Trusting touch during Covid-19

Image credit: Benedict Johnson

Performing Medicine’s Bella Eacott examines some of the norms around the use of touch in healthcare settings, and considers how these have been altered by the Covid-19 pandemic. 

Touch is central to healthcare practice: when we visit a hospital or clinic we expect to be touched, by someone who is not our family member or friend. It may be what we most fear in these interactions (a painful procedure) or it may be what we look forward to (some soft tissue massage). The beneficial impacts of touch are multiple: slowing our heart rate, lowering blood pressure, reducing levels of cortisol, boosting immunity and serotonin levels and facilitating emotional connection, supporting pain relief. Fascinating recent research has also shown that we have touch receptors that specifically respond to certain qualities of touch – such as gentle stroking – supporting the idea that the quality of touch really makes a difference (Varlamov, Portnova and McGlone, 2020). Despite this centrality, touch is the subject of relatively little study within healthcare research (Kelly et al, 2018). Speaking with many healthcare professionals in my role with Performing Medicine – an initiative providing arts-based education and training for healthcare professionals and students – we have been surprised to learn that from their perspective, touch is rarely explored in isolation, in education, theory, or practice. Of course palpation, examination, manual handling, or the use of medical instruments and technologies are all aspects of ‘procedural’ touch that are taught, and applied in daily practice. Equally widely used are ’communicative’ or ‘expressive’ touch within all interpersonal interactions, but rather than being taught – or even mentioned – this type of touch is understood to be an instinctive, intuitive part of empathic care.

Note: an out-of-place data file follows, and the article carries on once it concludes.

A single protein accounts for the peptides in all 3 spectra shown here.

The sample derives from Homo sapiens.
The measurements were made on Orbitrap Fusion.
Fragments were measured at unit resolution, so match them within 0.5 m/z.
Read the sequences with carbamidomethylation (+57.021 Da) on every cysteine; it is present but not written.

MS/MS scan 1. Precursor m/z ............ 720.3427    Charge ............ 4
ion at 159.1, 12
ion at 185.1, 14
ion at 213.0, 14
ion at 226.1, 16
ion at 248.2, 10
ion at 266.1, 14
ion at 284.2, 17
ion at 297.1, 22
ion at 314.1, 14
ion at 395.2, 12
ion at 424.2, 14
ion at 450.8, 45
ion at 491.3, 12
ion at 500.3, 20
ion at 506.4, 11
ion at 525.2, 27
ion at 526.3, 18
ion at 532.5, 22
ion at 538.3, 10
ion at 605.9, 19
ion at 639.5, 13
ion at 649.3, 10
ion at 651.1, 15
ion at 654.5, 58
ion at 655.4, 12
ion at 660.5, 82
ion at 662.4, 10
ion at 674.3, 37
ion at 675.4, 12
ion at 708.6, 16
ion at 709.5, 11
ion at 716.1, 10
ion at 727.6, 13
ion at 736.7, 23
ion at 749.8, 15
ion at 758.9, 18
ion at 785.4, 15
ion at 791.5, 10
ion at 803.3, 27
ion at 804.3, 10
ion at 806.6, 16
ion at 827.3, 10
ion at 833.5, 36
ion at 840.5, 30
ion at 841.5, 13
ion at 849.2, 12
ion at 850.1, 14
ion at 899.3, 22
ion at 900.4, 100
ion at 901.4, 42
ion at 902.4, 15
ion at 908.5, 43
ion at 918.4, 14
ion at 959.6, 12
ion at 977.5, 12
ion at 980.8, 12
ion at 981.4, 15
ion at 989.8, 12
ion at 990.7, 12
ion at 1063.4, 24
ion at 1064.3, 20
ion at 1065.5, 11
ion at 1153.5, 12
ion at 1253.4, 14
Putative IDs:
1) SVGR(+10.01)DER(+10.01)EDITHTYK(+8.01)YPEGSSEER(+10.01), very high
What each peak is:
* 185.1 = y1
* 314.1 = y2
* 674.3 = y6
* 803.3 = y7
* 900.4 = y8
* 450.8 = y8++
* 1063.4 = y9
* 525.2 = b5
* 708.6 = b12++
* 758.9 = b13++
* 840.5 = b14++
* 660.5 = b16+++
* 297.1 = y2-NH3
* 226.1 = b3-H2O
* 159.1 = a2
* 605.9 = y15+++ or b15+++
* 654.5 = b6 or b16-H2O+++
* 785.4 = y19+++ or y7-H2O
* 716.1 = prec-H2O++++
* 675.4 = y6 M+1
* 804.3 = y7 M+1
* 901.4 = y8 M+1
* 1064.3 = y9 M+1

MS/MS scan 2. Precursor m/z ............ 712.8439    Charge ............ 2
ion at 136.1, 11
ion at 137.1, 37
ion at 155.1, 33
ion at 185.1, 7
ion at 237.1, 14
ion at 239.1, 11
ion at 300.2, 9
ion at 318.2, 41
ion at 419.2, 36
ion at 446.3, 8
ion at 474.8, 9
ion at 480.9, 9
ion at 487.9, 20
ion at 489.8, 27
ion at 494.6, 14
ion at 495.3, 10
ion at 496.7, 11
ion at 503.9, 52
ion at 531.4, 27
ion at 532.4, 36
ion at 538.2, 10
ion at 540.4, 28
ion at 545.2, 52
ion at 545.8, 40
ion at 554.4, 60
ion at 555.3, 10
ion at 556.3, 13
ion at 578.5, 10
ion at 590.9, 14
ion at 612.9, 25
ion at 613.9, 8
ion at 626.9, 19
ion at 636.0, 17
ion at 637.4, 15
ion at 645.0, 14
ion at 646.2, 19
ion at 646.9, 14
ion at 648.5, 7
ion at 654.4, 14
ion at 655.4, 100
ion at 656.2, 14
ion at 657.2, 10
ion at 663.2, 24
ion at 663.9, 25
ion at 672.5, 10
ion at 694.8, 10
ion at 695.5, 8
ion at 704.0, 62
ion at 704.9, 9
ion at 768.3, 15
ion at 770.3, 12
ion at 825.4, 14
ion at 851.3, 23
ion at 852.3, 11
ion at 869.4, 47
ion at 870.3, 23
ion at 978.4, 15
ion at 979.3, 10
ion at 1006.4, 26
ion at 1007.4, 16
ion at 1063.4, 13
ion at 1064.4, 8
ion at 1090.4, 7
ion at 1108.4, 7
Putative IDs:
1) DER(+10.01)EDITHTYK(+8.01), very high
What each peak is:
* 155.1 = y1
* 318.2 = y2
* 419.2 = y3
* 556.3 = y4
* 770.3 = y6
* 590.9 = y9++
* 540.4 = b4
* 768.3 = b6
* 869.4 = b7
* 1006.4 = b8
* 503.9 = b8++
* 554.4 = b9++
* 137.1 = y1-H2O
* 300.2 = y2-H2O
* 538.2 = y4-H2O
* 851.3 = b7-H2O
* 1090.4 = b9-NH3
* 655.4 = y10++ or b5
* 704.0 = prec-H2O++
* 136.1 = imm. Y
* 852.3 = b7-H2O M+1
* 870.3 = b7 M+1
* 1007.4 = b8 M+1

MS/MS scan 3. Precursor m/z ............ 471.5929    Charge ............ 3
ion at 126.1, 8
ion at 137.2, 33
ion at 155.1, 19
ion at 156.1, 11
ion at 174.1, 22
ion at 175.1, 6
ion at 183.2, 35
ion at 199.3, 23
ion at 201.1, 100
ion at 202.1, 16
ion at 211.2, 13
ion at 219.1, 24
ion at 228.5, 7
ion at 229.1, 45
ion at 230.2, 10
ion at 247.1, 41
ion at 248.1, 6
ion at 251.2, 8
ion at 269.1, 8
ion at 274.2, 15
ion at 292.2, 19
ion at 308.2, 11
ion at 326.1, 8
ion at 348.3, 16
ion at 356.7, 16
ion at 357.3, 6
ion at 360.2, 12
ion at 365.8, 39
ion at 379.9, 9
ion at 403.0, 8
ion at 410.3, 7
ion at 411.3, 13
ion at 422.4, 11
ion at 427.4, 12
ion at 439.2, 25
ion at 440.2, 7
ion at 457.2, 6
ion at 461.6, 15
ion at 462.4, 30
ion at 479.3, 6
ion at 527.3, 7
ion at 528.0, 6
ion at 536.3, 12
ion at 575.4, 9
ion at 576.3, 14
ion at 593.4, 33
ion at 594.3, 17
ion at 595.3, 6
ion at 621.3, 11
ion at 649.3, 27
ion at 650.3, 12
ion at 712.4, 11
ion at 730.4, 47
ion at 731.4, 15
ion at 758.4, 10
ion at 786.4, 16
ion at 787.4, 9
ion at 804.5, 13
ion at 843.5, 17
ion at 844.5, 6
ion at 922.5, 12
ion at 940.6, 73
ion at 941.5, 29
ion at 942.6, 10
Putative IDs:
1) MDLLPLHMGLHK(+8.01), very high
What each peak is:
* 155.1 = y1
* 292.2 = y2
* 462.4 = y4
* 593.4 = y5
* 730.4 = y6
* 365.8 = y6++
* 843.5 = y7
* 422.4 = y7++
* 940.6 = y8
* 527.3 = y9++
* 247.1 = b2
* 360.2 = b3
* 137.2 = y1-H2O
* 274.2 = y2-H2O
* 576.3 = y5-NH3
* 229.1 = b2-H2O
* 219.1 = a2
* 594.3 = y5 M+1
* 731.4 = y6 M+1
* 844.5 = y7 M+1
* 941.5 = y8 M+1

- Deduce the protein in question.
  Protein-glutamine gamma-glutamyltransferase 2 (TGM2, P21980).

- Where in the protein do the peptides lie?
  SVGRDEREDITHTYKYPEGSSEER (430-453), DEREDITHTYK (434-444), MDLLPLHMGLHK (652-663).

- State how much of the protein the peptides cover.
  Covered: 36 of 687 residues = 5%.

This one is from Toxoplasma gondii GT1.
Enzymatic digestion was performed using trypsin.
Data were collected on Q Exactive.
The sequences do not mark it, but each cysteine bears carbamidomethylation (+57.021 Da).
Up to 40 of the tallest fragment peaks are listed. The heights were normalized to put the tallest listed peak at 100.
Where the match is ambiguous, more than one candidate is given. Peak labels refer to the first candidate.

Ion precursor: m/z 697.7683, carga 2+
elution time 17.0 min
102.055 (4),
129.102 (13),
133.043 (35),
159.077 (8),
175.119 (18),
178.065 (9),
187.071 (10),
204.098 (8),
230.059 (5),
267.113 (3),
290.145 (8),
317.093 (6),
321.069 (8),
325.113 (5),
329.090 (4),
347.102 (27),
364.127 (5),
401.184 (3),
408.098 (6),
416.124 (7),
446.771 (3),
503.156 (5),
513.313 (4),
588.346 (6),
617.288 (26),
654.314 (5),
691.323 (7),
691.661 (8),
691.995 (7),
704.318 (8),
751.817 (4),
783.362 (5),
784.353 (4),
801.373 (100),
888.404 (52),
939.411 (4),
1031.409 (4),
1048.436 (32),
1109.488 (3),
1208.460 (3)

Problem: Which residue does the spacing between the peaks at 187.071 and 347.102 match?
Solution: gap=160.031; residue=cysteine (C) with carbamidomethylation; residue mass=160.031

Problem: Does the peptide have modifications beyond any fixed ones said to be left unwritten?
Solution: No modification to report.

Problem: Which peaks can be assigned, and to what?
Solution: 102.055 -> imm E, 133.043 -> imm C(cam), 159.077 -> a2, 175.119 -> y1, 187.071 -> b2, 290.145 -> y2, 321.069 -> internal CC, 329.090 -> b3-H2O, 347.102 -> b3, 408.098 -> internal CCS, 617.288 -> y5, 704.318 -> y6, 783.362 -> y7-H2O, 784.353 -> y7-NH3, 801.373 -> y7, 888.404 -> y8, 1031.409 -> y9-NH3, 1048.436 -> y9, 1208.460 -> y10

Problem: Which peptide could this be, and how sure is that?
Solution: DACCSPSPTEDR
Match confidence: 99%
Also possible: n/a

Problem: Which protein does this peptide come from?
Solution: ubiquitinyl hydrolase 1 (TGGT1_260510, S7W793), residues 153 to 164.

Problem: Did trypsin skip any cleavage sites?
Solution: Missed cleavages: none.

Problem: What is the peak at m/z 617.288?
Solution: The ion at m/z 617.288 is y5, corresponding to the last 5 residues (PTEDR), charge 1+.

The Covid-19 pandemic – and subsequent policy adaptations and restrictions – have both shone a light on, and in some cases exacerbated, pre-existing injustices and challenges across society, from work security or insecurity, to systemic racism and access to health and social care. Within healthcare settings, social distancing, the use of Personal Protective Equipment, and using video consultation technologies have also served to highlight features of healthcare that may not have been previously visible, shining a light in particular on the non-verbal aspects of healthcare practice. The ways that Covid-19 adaptations impact on non-verbal cues in healthcare are myriad and often cumulative. For instance, we have spoken to security guards in emergency medicine departments who have noticed that now they are wearing masks, the touch they are used to applying skilfully and effectively in de-escalation situations, is interpreted as far more aggressive by the recipient, who can now not see their facial expressions. And whilst many of the activities involving touch in healthcare have of course remained, as a necessary part of everyday healthcare practice, the pandemic has also forced decisions to be made about what is vital touch, and what is not. When touch is restricted, what can we lose: hugs between colleagues, a reassuring hand when guiding a patient through a corridor? A recent article exploring touch during Covid-19 has argued that it is ‘back-stage’ touch – which happens outside of clinical activities, a hand on a shoulder as a GP guides a patient through a corridor, for instance – that has been most impacted by the pandemic; as opposed to ‘front stage’ touch – being that which happens within the consultation, which still remains (Pype et al, 2021). However we also must acknowledge that many types of touch are occurring at once during ‘front-stage’ touch and these may be impacted by Covid-19. For instance, whilst performing a procedural task like drawing blood, the phlebotomist will also be touching the patient and that touch will communicate something: care, control, empathy, reassurance (Cocksedge et al, 2013). And this communication will also be impacted by other contextual factors such as wearing gloves, or a mask, or the socially distanced greeting the patient received upon arrival. The quality of touch, though perhaps ‘complex and multilayered’, is always important, and Covid-19 has brought this to our attention (Kelly et al, 2018).